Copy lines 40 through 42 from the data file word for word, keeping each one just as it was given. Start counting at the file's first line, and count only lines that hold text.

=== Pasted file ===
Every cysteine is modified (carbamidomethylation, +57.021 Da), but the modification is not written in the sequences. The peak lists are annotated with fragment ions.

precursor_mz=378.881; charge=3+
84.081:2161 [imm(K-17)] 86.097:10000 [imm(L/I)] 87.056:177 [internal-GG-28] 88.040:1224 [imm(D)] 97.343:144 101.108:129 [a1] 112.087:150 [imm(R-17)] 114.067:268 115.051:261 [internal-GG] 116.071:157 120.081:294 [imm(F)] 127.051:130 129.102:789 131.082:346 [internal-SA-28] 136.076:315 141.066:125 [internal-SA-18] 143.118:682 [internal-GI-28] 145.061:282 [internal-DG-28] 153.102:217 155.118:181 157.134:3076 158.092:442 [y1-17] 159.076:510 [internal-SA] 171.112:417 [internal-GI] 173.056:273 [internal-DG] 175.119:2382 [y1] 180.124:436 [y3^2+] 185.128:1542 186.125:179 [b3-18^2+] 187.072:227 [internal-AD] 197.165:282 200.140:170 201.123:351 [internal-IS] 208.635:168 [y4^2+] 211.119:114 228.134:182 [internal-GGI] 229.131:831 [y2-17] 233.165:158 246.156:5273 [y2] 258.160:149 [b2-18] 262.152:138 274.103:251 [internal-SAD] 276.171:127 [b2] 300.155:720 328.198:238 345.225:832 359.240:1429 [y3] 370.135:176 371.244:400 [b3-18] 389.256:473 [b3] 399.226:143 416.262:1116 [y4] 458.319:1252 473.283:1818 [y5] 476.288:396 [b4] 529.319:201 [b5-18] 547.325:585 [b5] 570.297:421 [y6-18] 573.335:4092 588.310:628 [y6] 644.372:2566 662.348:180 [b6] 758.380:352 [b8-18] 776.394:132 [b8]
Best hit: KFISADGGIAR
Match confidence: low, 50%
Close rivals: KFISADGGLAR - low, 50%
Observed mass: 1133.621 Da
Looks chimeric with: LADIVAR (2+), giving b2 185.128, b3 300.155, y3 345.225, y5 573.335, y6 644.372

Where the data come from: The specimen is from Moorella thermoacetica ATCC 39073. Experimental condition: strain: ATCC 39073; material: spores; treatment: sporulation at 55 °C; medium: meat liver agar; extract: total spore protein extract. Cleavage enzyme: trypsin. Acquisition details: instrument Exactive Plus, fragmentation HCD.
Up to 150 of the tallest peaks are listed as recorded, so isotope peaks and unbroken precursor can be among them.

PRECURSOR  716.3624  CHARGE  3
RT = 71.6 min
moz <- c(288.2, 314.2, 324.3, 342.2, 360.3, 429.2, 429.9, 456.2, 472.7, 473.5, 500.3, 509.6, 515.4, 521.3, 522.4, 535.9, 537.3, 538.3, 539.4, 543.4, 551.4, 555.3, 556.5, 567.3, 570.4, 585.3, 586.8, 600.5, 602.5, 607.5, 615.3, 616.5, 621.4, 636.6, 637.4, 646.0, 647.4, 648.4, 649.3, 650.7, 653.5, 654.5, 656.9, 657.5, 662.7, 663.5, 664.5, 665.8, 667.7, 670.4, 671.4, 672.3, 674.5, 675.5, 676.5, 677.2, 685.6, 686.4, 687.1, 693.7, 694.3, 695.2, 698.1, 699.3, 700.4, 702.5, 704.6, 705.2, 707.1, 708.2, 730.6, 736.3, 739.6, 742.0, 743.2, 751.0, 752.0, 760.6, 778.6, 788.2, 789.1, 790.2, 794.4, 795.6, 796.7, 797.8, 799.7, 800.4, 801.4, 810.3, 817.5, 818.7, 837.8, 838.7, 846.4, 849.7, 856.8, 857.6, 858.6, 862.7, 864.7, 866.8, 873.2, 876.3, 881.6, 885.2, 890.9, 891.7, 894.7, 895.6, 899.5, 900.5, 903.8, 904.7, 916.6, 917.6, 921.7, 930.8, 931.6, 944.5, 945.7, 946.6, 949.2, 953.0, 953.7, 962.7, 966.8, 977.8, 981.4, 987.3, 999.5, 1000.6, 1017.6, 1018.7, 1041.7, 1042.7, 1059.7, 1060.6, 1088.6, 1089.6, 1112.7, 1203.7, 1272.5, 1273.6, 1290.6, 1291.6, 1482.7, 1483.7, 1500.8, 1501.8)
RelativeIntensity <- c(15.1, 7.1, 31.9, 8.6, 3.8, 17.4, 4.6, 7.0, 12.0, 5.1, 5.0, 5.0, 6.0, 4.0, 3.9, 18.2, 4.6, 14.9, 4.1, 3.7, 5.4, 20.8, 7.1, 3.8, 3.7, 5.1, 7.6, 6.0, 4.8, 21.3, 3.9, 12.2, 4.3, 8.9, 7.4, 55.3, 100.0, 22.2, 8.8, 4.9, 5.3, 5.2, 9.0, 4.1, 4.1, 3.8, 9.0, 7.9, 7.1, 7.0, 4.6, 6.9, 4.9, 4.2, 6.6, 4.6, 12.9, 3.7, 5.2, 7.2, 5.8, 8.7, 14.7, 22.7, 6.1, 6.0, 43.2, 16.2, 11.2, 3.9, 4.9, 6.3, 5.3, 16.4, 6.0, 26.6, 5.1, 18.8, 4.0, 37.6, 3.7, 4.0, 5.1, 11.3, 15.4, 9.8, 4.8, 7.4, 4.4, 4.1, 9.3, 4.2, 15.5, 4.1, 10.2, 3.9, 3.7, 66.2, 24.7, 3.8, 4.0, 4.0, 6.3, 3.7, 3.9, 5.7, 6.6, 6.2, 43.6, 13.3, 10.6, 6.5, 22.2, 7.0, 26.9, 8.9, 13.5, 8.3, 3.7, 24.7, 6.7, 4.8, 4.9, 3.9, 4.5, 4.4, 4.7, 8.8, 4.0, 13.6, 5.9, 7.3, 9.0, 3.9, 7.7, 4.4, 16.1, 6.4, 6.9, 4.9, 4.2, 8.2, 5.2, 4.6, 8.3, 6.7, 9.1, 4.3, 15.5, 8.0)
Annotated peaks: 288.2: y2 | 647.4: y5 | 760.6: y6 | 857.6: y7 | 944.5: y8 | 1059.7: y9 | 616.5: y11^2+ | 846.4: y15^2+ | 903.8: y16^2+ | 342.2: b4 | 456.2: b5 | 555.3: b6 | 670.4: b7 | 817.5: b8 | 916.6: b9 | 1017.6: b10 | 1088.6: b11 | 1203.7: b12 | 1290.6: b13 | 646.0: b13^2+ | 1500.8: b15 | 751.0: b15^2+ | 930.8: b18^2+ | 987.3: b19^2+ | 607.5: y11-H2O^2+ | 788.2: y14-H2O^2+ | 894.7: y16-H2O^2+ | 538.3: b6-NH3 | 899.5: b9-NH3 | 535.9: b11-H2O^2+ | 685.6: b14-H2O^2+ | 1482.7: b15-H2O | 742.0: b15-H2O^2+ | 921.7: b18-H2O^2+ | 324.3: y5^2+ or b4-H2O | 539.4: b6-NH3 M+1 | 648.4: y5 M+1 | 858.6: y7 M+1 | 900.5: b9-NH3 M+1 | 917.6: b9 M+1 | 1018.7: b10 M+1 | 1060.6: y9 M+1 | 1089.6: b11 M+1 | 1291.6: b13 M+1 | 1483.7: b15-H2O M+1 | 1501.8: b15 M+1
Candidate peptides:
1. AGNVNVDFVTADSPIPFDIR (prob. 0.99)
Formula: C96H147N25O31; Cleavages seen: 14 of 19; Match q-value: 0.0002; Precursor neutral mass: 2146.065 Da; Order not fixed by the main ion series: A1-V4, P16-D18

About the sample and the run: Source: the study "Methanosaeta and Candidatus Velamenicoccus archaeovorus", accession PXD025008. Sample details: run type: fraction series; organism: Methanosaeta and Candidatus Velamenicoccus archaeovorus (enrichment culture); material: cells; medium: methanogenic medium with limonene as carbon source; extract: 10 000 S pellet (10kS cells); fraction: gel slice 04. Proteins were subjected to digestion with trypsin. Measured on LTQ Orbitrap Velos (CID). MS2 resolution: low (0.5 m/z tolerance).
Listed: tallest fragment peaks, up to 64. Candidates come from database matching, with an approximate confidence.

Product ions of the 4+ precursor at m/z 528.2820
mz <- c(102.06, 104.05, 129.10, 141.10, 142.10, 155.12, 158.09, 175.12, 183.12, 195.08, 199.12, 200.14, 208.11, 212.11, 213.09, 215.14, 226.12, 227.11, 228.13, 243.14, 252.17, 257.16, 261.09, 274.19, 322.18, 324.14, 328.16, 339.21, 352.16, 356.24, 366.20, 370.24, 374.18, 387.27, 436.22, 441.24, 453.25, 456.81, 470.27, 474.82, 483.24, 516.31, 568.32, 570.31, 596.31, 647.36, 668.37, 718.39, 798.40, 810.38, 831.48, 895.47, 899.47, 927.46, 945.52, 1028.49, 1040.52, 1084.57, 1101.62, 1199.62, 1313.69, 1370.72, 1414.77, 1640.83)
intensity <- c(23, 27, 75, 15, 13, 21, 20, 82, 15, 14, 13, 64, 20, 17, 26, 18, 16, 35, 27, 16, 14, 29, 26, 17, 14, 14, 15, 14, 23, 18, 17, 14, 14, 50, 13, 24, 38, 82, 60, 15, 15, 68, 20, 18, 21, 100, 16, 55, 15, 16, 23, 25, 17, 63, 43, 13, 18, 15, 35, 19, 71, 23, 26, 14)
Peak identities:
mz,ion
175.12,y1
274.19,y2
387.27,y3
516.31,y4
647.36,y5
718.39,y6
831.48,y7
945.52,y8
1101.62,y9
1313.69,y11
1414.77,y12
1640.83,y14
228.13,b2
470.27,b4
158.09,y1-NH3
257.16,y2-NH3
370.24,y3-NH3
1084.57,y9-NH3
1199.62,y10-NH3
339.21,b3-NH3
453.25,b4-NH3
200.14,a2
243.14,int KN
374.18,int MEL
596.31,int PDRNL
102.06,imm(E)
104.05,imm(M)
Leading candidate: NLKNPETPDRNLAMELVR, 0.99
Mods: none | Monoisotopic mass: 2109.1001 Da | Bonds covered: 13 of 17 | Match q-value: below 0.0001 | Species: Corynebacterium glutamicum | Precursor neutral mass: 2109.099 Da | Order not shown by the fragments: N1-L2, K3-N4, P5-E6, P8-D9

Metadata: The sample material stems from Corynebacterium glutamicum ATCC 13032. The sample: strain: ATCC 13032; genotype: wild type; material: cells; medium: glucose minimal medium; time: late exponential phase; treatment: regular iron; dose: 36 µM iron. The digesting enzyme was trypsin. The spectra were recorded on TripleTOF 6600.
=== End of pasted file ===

158.09,y1-NH3
257.16,y2-NH3
370.24,y3-NH3